Paul Krugman: Macrohypocrisy (NY Times Blog)
Paul Waldman has a righteous rant on Congressional Republicans, who posed as the hawkiest of deficit hawks as long as a Democrat was in the White House, but are now fine with huge debt increases under Trump. But really, is anyone except the fiscal scolds surprised? The fraudulence and flim-flam of GOP deficit poseurs was obvious all along.
Marc Dion: No Socks, No Class (Creators Syndicate)
Joseph "Joey No Socks" Cinque is at best a lower-level mob associate, although someone thought he was important enough to shoot in 1980. And, of course, Joey No Socks was invited to Embarrassment-Elect Donald Trump's New Year's Eve party.
Connie Schultz: Here We Are, on the Brink of What Comes Next (Creators Syndicate)
For 45 minutes on Christmas Eve, I watched love, in all of its diversity, play out in front of me. Thanks, 2016. I needed that.
Connie Schultz: We Are Not the Enemy (Creators Syndicate)
On the last day of December, this was Donald Trump's greeting for America - via Twitter, of course: "Happy New Year to all, including to my many enemies and those who have fought me and lost so badly they just don't know what to do. Love!" My immediate response to this infantile tweet from the future president of the United States was to donate to a diaper charity. See? I do know what to do.
Mark Shields: For Republicans, the Year of Living Nervously (Creators Syndicate)
For nervous Republicans, this means that President Trump, when the going gets rough, will have no cushion of public support to buoy him, and for GOP officeholders, Trump's coattails could turn out to be a tank top.
Lenore Skenazy: A Breakthrough About Breakthroughs (Creators Syndicate)
So how can we know which [medical/nutritional] headlines to trust and which to ignore? Here is Kabat's rule of thumb - a wise one: "The more dramatic the result the less likely it is to be true."
Clive James: 'I hanker for a time when everybody was given a job description by everybody else' (The Guardian)
It would be handy if we all spoke a language sufficiently stuffed with honorific tags and phrases that we all knew where we stood.
Hadley Freeman: It's two weeks till Trump takes office. Time for a plan to improve 2017 (The Guardian)
1. Honestly, I don't understand why Twitter hasn't deleted Trump's account. He's retweeted antisemitic memes, engaged in targeted harassment and generally behaved like - let's just say it - a massive troll.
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David Bruce has over 80 Kindle books on Amazon.com.
Michelle in AZ
David E Suggests
Jeannie the Teed-Off Temp
Now I know what to call him!
It's the perfect name for him! Thanks to friend Janet in Texas for sharing it.
We are all only temporarily able bodied.
from Marc Perkel
from that Mad Cat, JD
NOTHING AINT WORTH NOTHING BUT IT'S FREE!
Visit JD's site - Kitty Litter Music
In The Chaos Household
Clouds rolling in - more rain on the way.
Wildlife officials say it might be time for a toast now that a once-rare bat important to the pollination of plants used to produce tequila is making a comeback.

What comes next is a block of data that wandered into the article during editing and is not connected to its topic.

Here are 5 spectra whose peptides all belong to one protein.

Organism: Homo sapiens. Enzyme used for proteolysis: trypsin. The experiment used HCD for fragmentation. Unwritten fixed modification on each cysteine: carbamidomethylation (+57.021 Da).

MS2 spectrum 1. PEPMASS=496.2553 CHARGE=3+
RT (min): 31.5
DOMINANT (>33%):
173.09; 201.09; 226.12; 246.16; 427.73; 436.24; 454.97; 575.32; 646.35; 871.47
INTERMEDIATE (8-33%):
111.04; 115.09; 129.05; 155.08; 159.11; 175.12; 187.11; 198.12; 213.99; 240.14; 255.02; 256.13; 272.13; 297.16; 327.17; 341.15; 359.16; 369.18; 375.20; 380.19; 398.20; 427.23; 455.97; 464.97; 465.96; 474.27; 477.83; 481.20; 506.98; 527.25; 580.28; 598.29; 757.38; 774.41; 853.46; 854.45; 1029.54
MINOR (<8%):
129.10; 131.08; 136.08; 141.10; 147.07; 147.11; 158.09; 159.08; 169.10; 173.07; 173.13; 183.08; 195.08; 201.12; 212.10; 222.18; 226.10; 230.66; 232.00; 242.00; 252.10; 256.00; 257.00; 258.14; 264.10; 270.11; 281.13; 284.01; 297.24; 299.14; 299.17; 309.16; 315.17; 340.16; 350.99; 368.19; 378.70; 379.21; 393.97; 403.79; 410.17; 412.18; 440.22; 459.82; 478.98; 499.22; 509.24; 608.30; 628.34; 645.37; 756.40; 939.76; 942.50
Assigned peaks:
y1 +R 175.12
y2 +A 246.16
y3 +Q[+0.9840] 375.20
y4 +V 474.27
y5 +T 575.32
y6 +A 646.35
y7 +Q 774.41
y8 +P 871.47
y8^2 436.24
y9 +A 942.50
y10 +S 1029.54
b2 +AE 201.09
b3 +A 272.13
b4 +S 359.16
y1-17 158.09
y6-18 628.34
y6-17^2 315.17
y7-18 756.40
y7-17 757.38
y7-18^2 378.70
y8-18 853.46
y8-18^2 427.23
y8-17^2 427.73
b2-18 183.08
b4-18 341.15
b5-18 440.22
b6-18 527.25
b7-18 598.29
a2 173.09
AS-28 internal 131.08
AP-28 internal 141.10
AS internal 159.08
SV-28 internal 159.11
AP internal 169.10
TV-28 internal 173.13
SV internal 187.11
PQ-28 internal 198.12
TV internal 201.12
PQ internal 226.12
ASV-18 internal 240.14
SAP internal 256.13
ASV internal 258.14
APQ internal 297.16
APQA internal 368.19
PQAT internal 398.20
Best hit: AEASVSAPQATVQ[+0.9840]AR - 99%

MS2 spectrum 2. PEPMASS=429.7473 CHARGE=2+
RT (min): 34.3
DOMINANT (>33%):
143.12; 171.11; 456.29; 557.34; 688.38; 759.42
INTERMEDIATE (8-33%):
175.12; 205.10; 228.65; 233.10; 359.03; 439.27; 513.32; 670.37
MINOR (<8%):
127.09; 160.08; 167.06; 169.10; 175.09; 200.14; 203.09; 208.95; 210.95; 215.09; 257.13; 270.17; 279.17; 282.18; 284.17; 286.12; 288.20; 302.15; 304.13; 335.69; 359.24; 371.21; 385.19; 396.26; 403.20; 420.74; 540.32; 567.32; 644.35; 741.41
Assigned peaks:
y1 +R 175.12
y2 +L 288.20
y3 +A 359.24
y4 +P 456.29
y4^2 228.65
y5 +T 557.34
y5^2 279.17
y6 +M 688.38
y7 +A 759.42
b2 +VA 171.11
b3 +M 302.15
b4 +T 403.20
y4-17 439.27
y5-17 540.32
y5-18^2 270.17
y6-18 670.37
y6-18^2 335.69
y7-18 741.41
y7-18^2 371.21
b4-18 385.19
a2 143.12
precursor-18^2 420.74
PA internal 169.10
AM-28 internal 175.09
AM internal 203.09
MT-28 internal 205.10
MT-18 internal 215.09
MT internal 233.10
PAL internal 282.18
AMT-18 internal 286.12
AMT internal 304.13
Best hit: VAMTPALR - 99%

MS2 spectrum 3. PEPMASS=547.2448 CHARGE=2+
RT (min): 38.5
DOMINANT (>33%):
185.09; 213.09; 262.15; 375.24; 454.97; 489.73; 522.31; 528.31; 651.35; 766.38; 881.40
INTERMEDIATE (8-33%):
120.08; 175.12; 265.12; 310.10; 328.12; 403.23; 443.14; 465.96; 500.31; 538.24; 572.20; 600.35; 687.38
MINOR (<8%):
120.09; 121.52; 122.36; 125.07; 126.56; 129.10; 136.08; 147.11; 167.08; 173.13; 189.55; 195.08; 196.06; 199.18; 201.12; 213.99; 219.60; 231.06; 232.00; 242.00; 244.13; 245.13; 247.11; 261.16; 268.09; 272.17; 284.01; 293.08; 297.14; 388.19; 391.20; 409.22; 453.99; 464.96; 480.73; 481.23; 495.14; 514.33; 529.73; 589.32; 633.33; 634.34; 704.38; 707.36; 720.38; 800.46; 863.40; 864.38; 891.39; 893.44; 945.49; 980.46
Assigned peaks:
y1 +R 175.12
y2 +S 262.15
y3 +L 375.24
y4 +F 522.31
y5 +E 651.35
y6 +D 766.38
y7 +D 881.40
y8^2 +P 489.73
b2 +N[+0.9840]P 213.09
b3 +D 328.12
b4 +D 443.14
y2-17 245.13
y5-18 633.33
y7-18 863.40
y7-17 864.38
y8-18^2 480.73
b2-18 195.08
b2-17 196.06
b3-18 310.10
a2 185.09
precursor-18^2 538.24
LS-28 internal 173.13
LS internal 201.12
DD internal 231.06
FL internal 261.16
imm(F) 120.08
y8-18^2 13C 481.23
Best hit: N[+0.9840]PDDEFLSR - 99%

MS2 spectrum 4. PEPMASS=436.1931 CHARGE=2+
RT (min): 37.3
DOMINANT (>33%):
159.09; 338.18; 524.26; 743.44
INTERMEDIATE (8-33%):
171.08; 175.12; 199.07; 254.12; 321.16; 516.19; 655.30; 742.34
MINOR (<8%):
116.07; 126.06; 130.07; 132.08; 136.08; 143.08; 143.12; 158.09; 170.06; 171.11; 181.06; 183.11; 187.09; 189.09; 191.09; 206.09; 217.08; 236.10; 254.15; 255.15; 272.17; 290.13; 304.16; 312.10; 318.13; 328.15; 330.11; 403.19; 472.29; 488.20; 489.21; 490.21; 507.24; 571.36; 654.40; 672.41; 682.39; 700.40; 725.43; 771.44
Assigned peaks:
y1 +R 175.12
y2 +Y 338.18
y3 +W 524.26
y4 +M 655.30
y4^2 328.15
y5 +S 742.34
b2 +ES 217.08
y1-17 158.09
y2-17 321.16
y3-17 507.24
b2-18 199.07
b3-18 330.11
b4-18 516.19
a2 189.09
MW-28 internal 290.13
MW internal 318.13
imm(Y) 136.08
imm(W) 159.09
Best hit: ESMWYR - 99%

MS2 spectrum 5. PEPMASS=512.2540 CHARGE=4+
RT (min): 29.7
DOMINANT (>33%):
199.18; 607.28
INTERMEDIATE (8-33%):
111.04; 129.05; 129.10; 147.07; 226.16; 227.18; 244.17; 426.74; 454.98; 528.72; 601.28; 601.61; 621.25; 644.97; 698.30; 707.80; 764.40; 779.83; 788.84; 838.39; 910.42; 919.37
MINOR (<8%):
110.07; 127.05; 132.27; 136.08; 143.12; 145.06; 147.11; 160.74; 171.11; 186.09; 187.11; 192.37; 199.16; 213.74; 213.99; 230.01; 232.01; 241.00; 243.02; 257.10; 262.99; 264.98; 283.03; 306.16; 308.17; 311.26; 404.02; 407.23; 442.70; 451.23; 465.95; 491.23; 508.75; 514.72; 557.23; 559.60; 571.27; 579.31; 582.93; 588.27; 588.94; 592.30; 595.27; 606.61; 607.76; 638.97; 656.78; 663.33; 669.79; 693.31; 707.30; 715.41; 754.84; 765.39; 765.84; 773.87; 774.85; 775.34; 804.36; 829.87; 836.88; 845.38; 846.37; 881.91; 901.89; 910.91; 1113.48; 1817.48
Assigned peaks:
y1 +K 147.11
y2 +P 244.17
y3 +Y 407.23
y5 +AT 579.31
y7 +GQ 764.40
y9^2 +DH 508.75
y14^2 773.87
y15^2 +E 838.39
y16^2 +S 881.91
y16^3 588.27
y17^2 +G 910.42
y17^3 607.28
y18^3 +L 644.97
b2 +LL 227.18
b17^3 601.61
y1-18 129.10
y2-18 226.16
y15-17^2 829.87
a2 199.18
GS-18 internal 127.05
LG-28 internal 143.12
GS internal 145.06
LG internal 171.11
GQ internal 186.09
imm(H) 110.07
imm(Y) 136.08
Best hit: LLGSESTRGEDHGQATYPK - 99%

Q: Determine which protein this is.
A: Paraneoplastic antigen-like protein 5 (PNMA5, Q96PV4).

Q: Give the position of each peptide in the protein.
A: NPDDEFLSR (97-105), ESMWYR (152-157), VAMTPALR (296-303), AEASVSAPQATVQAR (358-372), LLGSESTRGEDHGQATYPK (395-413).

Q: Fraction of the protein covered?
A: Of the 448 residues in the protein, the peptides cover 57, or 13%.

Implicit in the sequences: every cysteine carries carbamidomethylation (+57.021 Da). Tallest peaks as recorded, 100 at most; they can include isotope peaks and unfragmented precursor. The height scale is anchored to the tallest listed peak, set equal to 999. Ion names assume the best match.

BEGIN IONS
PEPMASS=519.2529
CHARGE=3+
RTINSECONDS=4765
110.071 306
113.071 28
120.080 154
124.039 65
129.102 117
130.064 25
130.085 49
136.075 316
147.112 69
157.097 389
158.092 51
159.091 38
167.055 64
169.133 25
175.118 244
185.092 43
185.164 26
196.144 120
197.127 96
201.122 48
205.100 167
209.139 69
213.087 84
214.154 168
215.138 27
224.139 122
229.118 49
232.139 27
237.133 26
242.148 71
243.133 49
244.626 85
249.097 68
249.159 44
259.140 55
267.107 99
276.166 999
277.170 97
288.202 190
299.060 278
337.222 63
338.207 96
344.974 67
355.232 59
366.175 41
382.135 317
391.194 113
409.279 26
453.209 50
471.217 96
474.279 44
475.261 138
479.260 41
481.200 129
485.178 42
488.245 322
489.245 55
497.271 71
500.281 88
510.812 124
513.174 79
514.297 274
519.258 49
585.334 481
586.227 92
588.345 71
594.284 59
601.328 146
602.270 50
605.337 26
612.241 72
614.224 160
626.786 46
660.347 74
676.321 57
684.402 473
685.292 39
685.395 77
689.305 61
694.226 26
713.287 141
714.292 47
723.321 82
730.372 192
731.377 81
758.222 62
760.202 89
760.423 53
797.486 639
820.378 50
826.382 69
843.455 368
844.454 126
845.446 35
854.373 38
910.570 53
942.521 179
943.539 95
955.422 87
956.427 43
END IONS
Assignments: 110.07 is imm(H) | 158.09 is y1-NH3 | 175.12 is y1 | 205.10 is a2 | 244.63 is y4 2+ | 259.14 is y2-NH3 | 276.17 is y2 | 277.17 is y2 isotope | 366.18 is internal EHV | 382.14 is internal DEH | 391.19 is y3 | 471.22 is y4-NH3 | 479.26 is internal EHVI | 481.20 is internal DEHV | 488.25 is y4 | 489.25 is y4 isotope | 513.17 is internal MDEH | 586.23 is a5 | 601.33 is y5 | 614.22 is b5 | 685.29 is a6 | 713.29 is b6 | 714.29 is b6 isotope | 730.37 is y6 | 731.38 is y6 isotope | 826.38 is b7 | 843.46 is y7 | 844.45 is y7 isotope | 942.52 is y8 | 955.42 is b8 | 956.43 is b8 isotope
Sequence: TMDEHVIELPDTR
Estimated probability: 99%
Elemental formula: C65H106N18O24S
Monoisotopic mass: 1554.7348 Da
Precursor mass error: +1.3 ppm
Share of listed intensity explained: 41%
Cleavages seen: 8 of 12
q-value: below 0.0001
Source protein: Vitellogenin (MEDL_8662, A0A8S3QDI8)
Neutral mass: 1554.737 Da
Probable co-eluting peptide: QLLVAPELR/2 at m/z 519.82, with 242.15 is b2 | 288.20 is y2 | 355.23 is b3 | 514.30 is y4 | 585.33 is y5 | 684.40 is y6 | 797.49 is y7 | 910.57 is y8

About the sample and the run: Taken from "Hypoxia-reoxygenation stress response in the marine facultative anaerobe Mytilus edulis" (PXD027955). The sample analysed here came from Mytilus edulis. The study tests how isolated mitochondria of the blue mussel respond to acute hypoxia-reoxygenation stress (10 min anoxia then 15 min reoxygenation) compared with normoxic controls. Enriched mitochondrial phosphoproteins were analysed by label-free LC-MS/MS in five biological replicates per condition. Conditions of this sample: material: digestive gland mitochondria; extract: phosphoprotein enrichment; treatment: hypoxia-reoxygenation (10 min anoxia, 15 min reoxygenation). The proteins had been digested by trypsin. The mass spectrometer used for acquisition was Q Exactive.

Federal officials said it has taken 30 years of conservation efforts by biologists and volunteers in Mexico and the U.S. as well as tequila producers in Mexico to rebuild a healthy population.
There were once thought to be fewer than 1,000 lesser long-nosed bats in 14 known roosts throughout the region. Now, there are about 200,000 of the nectar-feeding animals and dozens of roost sites.
The flying mammal ranges from Mexico to southern Arizona and New Mexico. It depends on the nectar of agaves, cactuses and other flowering plants in the desert region.
In Mexico, tequila producers who rely on agaves are integrating more harvest and cultivation practices in recognition that the bats are key pollinators. Some are even marketing "bat-friendly tequila."
The court handling the estate of Prince made public a detailed inventory of the late singer's assets, though much of it is still being evaluated.
Bremer Trust, which has been placed in control of Prince's estate, reported that the "Purple Rain" singer's Minnesota real estate properties are worth $25,431,900.
At the time of his death, he also had $110,080.51 in the bank accounts, mortgages, contracts for deed, notes and cash category, and $836,166.70 worth of gold bars.
According to the inventory list, which was obtained by ABC News, at the time of his death, Prince owned at least 18 vehicles, including a 2006 Bentley, a 1985 Cadillac limo and a "Purple Rain" motorcycle, though title confirmation is in process for all. He also owns a pages-long music catalog, which includes his hits "When Doves Cry," "Kiss," "Let's Go Crazy" and "Purple Rain," among many others.
Geographer Pinpoints Center
The town of Center, North Dakota, is taking center stage, thanks to a geographer who has figured out that it's in the dead center of North America.
The finding lays to rest the decades-old question on the location of the continent's bull's-eye. It's a question that has long eluded scientists - in a 1964 report by the U.S. Geological Survey (USGS), for instance, experts wrote: "There is no generally accepted definition of geographic center [of any geographic area], and no completely satisfactory method for determining it."